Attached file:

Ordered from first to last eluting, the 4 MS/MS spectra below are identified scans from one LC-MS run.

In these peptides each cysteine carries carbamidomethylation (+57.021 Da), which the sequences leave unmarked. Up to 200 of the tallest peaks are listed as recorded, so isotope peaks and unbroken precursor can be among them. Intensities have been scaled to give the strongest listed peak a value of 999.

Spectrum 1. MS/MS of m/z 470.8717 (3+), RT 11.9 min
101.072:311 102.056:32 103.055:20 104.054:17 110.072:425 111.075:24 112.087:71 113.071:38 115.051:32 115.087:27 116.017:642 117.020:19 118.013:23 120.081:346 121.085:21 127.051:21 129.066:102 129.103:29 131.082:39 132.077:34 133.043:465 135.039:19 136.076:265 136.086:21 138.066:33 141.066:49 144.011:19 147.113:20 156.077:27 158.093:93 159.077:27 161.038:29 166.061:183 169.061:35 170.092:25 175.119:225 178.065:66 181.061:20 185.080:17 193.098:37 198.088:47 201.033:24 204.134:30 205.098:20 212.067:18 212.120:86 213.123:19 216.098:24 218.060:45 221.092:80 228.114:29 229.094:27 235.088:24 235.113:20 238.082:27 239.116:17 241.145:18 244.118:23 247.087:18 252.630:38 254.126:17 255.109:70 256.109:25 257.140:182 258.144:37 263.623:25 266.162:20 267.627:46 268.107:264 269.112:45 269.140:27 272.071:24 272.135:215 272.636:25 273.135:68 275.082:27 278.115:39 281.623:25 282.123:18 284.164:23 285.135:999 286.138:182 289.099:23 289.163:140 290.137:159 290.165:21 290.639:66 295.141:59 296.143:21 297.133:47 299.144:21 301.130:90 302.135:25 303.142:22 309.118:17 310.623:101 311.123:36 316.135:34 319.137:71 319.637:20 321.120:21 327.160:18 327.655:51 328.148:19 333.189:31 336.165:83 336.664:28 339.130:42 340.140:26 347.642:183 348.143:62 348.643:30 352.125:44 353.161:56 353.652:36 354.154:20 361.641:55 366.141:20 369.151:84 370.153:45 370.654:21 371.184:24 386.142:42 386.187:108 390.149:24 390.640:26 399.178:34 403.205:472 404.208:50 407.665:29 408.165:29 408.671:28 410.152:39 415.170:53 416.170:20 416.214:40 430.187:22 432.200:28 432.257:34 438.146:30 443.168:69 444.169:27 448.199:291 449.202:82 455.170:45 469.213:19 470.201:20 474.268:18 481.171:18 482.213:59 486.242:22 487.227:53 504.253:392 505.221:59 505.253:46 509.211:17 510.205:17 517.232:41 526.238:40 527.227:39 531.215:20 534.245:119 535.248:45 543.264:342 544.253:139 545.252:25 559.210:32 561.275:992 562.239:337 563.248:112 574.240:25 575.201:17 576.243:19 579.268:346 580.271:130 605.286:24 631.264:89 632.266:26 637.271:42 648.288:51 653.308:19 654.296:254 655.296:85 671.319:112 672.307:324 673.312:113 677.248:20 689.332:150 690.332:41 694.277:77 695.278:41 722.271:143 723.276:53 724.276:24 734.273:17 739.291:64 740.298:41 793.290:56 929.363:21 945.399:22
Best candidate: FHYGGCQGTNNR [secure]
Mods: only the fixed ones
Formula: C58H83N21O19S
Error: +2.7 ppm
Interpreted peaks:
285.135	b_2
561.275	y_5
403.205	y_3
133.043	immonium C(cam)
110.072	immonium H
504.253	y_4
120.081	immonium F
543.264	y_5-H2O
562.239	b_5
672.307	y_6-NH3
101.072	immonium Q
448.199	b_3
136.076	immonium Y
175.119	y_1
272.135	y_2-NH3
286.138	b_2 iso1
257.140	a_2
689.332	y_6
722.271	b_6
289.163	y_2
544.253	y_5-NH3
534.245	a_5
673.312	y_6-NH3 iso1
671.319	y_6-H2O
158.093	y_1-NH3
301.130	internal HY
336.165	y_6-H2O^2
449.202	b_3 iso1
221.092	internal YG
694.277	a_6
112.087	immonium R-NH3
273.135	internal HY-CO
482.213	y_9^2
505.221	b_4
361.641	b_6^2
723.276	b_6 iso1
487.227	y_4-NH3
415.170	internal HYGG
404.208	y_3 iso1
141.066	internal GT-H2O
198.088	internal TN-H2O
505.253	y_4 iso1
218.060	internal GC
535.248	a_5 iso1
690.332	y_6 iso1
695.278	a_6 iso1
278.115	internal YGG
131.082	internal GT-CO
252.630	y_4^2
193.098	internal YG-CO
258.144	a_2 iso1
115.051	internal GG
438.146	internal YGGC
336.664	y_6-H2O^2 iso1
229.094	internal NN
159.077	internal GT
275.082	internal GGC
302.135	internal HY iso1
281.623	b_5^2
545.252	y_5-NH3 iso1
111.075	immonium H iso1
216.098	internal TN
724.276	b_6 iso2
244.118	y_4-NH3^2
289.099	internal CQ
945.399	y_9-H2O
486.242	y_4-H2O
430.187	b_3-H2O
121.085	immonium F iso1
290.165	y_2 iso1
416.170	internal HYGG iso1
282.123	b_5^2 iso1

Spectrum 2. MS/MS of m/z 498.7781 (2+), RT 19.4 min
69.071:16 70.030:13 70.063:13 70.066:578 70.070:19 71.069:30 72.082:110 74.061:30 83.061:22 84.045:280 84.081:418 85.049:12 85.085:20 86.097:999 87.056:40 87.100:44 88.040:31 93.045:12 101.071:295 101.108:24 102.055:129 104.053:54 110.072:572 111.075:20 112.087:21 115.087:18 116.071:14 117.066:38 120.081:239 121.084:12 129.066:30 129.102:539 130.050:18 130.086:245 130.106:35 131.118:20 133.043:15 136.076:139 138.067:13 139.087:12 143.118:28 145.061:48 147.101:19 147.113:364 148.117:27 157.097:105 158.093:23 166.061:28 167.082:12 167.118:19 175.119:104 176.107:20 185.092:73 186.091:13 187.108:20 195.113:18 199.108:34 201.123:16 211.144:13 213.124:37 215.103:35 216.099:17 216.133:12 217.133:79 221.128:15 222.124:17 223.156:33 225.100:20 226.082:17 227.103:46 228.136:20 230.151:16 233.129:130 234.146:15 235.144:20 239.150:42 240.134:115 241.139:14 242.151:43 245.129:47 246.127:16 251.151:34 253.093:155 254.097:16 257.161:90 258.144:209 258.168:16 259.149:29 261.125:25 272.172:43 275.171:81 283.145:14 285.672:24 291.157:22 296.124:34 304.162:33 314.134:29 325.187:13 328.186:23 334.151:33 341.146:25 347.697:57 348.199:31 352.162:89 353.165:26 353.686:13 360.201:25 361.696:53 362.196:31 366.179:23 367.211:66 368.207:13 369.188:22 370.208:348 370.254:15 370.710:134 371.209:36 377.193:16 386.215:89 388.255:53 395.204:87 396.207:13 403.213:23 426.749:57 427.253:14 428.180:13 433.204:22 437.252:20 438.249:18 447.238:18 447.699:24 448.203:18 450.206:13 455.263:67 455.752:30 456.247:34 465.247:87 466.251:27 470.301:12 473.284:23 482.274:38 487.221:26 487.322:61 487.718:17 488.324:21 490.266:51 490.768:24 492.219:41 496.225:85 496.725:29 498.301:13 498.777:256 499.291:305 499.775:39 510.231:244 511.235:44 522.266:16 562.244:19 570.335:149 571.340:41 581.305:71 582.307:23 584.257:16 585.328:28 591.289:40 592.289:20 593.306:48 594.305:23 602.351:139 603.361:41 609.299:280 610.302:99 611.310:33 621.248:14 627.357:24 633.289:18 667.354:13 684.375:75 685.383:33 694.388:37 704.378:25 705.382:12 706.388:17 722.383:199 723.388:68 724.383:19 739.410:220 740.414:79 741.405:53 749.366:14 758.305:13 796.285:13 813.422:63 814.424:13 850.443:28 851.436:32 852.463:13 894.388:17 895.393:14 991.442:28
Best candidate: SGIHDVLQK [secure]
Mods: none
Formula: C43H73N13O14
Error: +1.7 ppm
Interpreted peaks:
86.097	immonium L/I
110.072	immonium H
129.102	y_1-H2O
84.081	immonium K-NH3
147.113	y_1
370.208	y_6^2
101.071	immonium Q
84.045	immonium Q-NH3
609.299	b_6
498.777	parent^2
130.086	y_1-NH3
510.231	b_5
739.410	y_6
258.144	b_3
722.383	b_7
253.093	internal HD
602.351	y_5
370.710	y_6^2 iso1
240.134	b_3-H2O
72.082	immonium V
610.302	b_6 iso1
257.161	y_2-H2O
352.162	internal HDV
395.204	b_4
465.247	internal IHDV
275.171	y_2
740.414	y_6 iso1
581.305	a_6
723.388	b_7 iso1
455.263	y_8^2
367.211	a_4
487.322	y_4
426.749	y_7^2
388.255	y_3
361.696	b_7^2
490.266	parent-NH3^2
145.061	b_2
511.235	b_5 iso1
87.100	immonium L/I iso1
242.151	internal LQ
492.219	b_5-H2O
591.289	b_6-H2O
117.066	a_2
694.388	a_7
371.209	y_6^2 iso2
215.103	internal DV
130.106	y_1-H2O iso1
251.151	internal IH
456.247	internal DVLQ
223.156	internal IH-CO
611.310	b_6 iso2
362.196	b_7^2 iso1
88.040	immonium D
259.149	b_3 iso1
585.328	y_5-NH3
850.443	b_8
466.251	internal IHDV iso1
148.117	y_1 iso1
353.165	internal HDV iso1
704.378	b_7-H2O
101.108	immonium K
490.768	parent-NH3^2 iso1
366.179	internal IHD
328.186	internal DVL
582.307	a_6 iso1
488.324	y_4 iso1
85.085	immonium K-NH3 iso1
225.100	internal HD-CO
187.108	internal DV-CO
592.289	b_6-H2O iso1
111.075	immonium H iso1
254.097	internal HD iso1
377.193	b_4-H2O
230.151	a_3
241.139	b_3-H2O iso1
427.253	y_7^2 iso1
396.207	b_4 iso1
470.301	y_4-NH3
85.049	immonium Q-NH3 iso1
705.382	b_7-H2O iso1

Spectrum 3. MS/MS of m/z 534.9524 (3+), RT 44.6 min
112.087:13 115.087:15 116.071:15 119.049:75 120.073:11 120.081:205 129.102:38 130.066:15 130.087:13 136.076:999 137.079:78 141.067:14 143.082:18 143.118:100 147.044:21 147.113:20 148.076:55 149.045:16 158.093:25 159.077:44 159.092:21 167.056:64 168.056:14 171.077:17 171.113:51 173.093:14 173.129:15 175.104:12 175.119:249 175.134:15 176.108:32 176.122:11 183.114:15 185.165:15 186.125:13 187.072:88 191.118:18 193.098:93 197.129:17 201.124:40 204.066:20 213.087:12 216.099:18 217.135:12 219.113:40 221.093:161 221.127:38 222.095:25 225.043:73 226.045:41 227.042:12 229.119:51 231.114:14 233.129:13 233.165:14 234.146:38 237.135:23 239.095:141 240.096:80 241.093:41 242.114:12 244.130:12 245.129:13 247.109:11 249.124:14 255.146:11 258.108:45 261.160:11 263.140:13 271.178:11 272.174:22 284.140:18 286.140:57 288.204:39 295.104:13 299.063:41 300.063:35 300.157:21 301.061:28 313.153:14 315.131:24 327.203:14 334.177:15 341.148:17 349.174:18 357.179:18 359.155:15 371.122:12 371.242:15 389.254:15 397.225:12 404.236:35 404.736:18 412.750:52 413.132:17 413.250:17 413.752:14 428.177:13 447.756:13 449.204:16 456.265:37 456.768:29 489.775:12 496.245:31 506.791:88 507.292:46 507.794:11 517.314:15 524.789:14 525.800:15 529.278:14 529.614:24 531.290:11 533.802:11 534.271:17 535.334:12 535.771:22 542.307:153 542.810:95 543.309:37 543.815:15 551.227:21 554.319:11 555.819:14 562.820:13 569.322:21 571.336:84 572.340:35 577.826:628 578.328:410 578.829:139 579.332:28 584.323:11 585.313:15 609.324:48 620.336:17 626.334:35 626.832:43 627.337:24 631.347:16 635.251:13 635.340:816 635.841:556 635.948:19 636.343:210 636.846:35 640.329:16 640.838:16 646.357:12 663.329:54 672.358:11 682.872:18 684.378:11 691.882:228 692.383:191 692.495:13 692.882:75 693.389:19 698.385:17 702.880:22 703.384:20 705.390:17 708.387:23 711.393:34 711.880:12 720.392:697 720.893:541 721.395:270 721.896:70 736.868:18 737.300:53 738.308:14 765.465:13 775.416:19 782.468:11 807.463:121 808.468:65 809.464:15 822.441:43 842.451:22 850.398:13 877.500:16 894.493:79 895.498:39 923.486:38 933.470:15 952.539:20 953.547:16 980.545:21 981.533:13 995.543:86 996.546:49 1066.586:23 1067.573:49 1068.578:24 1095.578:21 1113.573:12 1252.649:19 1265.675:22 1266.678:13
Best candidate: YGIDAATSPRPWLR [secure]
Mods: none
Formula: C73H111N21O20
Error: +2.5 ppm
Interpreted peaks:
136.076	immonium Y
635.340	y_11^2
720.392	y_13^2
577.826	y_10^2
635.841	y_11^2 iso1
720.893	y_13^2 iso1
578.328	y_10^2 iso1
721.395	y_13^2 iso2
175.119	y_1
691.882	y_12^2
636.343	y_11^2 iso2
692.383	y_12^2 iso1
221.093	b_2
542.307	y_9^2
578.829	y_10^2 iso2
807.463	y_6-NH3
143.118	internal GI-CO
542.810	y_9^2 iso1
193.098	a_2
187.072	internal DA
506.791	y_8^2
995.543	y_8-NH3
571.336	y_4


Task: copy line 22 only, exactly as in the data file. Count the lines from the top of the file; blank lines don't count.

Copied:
136.076	immonium Y